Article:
Sure enough, in the dark by the fire, three times Peter reacts: “I do not even know the man.” He hears the cock crow. And Luke tells us, “the Lord turned and looked at Peter.” (Luke 22:61)

What was in that look? I used to imagine disappointment, reproof, perhaps a tinge of “I told you so!” I saw in His eyes a mixture of sorrow and accusation, a frown on his face, a furrow on his brow, “How could you Peter?”

But God is love. And I believe that it was that look of love by which Peter was “undone.” A love that rushed into his hardened heart and rent it in two. “And he went out and wept bitterly.” (Luke 22:62)

It seems at first that the greatest test is behind Peter, and that he has failed. But there is still a greater test to come.  Peter has seen Jesus heal and forgive. He has heard Christ’s call to forgive without limit, “not seven times but seventy-seven times.” Does he believe in Jesus? Does he believe in His power to forgive, to make new?

We all, with Peter, must choose to take Christ’s words to heart. To receive within the depths of our own hearts His healing and forgiveness. But this is not easy.

Is there ever a doubt in my mind that it is virtuous for me to give alms to the beggar, to forgive him who offends me, yes even to love my enemy in the name of Christ? No, not once does such a doubt cross my mind, certain as I am that what I have done unto the least of my brethren, I have done unto Christ.

But what if I should discover that the least of all brethren, the poorest of all beggars, the most insolent of all offenders, yes even the very enemy himself—that these live within me, that I myself stand in need of the alms of my own kindness, that I am to myself the enemy who is to be loved—what then?

(Carl Jung quoted by Dr. Conrad Baars in Born Only Once).

At supper that night, Jesus broke bread with both Peter and Judas. Peter denied Him, but later became the first Pope and a martyr. Judas betrayed him, and we are told he regretted it, he returned the coins he had been paid, but he went and hung himself.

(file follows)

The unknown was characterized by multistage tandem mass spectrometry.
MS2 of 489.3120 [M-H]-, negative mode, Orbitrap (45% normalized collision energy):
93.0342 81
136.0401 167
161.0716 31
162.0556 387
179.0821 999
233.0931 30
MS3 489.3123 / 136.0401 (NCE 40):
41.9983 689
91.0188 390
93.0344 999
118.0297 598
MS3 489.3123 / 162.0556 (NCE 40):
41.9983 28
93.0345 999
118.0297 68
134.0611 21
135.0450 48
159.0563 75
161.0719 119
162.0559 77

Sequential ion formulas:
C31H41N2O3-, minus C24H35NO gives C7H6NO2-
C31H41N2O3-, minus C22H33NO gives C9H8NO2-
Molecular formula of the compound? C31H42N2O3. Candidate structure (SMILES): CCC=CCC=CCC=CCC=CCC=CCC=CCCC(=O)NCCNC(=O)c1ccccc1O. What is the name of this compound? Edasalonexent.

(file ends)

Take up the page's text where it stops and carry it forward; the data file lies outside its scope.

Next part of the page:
Was there such a great difference in their sin? No; rather, the difference was in their willingness to be forgiven. Jesus loved Judas also, to the end. Even in the Garden, when Judas comes to betray with a kiss, Jesus kindly calls him “Friend…”

For Peter, accepting this forgiveness is not an abstraction. There on the beach by the sea of Galilee, Christ will ask him, again, three times, “Do you love me?” And Peter, now humbled, will say, “You know everything…you know that I love you.” He now knows he cannot love on his own power. But Christ promises that He Himself will perfect Peter’s love, foretelling that one day, Peter will follow him to the cross, and this time lay down his life (see John 21:15-19). “Follow me,” He invites.

To follow and believe is not merely to acknowledge with our minds, but to receive in to our hearts the love of Christ. To allow it to convict and convert us, as an outpouring of compassion, not condemnation.

Once a woman who had been guilty of multiple abortions was struggling to accept forgiveness. Her priest had told her God was merciful, but she could not accept it. Ironically, she was going to counseling at that time with a Jewish therapist.

He questioned her, “Forgive me if I have this wrong—I am not Christian—but isn’t the idea that Jesus died for sins on the cross?” “Yes,” she agreed.”

“For everyone’s sins?” he pressed.

“Yes,” she answered. “Except mine.”

*            *            *

There in the chapel I sat, both Pharisee and Sinner at once.

The Pharisee screamed in accusation at the Sinner, “I hate what she did…I hate how she made me feel…she made me feel ashamed…she made me feel unworthy…she made me feel that I was bad…”

I heard myself naming each of the spirits we had been renouncing all week. And then, “she made me feel that I don’t deserve the love of my Father.”

I was again caught by surprise.

And as I cried out this last, I felt a sudden resurrection and freedom as the long-buried lie was exorcised from my soul. In place of the lie, I felt the embrace of the Father that shame had kept at arm’s length.

As we had been taught to do, I imagined my two selves standing at the foot of the cross. First, I asked Jesus to forgive, and then I forgave.

Christ is in each of us. Caryll Houselander asserts, even in the most hardened sinner. She suggests that we reverence such a person as we would the Holy Sepulcher (Tomb of Christ)—in which He is waiting to rise from the dead. Sometimes that tomb is within.

This Easter, we are invited to share in the death of Christ, and also in His resurrection.

Forgiveness of Sins

Image Credit:  Photo by Joshua Sortino on Unsplash